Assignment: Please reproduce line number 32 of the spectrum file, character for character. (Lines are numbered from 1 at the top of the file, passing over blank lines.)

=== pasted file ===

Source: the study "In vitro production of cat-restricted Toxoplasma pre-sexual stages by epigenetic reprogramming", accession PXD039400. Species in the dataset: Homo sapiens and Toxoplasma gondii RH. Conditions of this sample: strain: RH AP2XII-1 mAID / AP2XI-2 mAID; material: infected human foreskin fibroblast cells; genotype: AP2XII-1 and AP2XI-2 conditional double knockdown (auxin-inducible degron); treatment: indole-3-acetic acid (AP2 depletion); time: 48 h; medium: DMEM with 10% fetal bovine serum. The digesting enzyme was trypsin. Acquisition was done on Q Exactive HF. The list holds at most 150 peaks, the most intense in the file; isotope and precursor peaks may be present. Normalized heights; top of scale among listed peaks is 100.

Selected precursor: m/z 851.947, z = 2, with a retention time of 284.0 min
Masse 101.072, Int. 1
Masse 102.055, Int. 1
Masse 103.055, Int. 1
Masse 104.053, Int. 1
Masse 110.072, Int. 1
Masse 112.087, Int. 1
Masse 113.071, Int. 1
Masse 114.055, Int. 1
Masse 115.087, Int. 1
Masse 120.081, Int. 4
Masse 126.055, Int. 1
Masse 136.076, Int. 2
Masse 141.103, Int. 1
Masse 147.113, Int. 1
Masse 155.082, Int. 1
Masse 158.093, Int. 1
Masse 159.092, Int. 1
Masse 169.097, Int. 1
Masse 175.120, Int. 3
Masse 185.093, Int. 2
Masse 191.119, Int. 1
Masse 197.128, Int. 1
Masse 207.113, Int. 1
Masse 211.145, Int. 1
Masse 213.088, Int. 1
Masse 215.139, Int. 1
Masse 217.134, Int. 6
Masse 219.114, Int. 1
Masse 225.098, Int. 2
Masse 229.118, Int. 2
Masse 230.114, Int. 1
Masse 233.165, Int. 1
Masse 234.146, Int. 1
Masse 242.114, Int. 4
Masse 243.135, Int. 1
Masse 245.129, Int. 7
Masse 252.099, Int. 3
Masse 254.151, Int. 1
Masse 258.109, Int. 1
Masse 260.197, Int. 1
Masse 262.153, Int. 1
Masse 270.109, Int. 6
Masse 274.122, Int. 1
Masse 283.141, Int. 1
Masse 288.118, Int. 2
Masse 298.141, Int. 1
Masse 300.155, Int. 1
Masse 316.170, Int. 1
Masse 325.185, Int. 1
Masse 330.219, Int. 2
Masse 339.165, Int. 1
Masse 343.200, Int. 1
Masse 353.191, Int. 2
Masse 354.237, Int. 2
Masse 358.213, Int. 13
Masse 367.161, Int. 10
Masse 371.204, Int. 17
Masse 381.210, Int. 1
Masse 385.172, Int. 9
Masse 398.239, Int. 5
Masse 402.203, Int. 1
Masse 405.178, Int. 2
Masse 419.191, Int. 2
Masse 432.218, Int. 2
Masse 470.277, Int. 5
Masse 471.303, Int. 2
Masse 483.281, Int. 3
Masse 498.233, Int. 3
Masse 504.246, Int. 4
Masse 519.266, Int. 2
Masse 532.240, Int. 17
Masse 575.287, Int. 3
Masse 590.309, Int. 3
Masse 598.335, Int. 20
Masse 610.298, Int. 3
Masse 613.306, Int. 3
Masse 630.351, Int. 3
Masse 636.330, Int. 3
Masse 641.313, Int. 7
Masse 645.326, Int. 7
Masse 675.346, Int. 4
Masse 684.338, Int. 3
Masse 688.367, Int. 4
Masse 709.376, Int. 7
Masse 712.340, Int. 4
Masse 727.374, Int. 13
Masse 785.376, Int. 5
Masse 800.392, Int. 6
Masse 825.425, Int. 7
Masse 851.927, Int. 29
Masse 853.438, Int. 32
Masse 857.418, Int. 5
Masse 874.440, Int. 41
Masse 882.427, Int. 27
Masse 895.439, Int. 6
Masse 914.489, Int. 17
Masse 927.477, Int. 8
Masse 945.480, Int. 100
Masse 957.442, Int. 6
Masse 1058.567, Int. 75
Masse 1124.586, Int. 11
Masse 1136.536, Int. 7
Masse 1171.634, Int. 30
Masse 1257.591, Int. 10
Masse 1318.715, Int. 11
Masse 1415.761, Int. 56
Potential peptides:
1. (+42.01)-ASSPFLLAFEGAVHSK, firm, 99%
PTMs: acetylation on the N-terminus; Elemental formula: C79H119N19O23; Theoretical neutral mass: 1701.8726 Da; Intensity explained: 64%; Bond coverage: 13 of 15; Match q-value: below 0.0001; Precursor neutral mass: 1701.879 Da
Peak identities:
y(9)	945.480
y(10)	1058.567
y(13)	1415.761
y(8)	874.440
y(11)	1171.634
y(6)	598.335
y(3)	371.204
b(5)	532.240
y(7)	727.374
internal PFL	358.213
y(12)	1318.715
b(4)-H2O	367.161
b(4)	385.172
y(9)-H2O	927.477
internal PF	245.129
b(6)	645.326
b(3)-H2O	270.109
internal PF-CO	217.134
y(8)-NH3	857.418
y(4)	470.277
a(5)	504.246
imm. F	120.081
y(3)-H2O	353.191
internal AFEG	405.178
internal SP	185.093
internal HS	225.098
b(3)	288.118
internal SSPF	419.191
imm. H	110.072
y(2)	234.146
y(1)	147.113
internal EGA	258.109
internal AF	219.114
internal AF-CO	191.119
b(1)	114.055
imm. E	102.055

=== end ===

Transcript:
Masse 229.118, Int. 2